We have visited Minnesota for many, many summers due to our involvement with Concordia Language Villages (a fantastic language and culture immersion program). First, my husband was a villager (camper), then a counselor, and now he is a professor. I was a counselor as well and our kids are now villagers in Bemidji. You cannot leave Minnesota without a bag of wild rice. After you buy the rice, you wonder how to cook it. Don't worry, there are thousands of recipes that you can make. The interesting irony is that I learned the most unorthodox way to cook wild rice through a Spanish cooking program with the famous Chef, José Andrés. One day my son, Alex, asked me to cook something extraordinary and different for his 4th grade class. Quickly, I remembered this crazy recipe where you deep fry the wild rice. Once the rice pops it looks like maggots. I thought either those 4th graders would think it's cool or else.....; Well, it turned out they thought it was the coolest thing and they finished it all.
|The wild rice pops up looking like maggots!!!|
I must say that wild rice, even though it's called rice, is not rice but rather the seed of a grass found on the river banks and lake shores of Northern Minnesota. The rice from Lake Itasca, the headwaters of the Mississippi River, is especially famous. The collection of the rice is a Native American tradition of the Leech Lake Tribal Reservation. The Ojibwe get into their canoes, paddle to the river banks and shores of the lakes, shake the grass and the grain falls into their canoes. It is black and brown in color and long.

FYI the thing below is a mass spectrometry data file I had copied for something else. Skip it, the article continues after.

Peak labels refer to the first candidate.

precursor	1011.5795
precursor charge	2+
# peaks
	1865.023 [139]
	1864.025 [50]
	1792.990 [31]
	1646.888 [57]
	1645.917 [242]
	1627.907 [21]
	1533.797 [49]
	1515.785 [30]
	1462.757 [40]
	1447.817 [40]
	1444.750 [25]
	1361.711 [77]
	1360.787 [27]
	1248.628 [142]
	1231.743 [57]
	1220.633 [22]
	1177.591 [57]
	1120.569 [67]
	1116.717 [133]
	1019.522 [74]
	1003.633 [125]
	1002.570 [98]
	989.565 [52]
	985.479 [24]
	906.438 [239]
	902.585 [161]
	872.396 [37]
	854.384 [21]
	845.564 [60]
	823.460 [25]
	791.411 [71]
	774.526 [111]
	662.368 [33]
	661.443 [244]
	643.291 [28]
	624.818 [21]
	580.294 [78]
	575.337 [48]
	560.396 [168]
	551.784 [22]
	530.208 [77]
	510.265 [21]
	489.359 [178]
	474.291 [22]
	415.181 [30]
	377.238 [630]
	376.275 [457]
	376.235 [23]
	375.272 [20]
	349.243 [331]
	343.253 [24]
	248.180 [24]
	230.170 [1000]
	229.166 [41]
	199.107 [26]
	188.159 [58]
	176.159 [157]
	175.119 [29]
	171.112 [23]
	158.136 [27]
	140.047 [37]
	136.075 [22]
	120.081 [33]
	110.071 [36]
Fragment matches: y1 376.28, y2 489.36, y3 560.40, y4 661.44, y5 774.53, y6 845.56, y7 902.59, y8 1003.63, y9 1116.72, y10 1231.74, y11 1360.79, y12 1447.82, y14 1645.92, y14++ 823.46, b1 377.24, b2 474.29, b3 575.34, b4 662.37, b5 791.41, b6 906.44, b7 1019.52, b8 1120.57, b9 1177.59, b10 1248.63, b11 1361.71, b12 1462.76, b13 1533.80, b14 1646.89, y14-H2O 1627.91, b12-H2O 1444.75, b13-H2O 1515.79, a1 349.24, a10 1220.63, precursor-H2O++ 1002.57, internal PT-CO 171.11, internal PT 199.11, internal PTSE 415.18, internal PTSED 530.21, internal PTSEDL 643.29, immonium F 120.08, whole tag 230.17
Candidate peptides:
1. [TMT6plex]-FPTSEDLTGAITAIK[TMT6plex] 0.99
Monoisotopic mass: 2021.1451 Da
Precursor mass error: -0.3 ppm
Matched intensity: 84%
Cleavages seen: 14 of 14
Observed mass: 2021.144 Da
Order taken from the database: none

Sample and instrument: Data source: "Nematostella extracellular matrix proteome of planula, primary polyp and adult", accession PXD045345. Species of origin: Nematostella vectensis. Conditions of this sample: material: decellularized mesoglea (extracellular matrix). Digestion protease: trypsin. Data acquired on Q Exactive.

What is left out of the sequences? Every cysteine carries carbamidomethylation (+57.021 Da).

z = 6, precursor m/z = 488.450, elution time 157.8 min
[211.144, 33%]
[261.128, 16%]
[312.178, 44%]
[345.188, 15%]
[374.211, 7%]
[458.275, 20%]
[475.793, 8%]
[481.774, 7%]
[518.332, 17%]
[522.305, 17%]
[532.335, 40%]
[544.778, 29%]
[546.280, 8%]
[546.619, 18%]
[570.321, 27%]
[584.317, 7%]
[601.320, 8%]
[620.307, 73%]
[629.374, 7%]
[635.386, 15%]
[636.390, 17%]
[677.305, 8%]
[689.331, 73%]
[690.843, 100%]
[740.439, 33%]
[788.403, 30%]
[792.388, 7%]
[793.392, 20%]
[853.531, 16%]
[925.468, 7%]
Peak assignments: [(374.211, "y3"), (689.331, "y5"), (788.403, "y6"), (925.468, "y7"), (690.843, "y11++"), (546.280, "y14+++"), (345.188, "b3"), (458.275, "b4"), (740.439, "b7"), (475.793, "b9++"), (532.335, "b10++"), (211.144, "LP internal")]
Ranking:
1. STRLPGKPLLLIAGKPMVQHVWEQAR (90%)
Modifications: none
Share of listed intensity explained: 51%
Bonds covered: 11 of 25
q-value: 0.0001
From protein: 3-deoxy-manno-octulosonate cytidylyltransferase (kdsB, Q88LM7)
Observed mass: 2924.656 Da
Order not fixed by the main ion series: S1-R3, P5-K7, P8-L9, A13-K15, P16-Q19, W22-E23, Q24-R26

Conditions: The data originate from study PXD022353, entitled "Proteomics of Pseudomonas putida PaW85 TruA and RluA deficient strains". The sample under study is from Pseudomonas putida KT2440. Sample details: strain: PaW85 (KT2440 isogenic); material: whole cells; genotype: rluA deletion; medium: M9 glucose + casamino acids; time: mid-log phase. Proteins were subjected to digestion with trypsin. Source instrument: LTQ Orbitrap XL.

|Roasted wild rice|
Truthfully, it makes a great snack and a conversation piece for those Viking and Green Bay Packer games. Don't forget to wear your Norse helmets and cheese heads while you are enjoying fried wild rice.
|Deep Fried goes well with grapes|
1/2 Cup Wild Rice
Before you start, you need two deep pans. We add oil just to cover 1/3 the height of the pan and heat it. When it gets really hot, add the wild rice. When the rice starts popping and opening, remove it very quickly by pouring everything into a strainer covering the second pan. Remove the rice from the strainer, and lay it on a paper towel. Now we can cook a second batch in the second pan, the oil will be hot already. We can do this as many times as we need.
The wild rice cooked this way can also be used to top other dishes.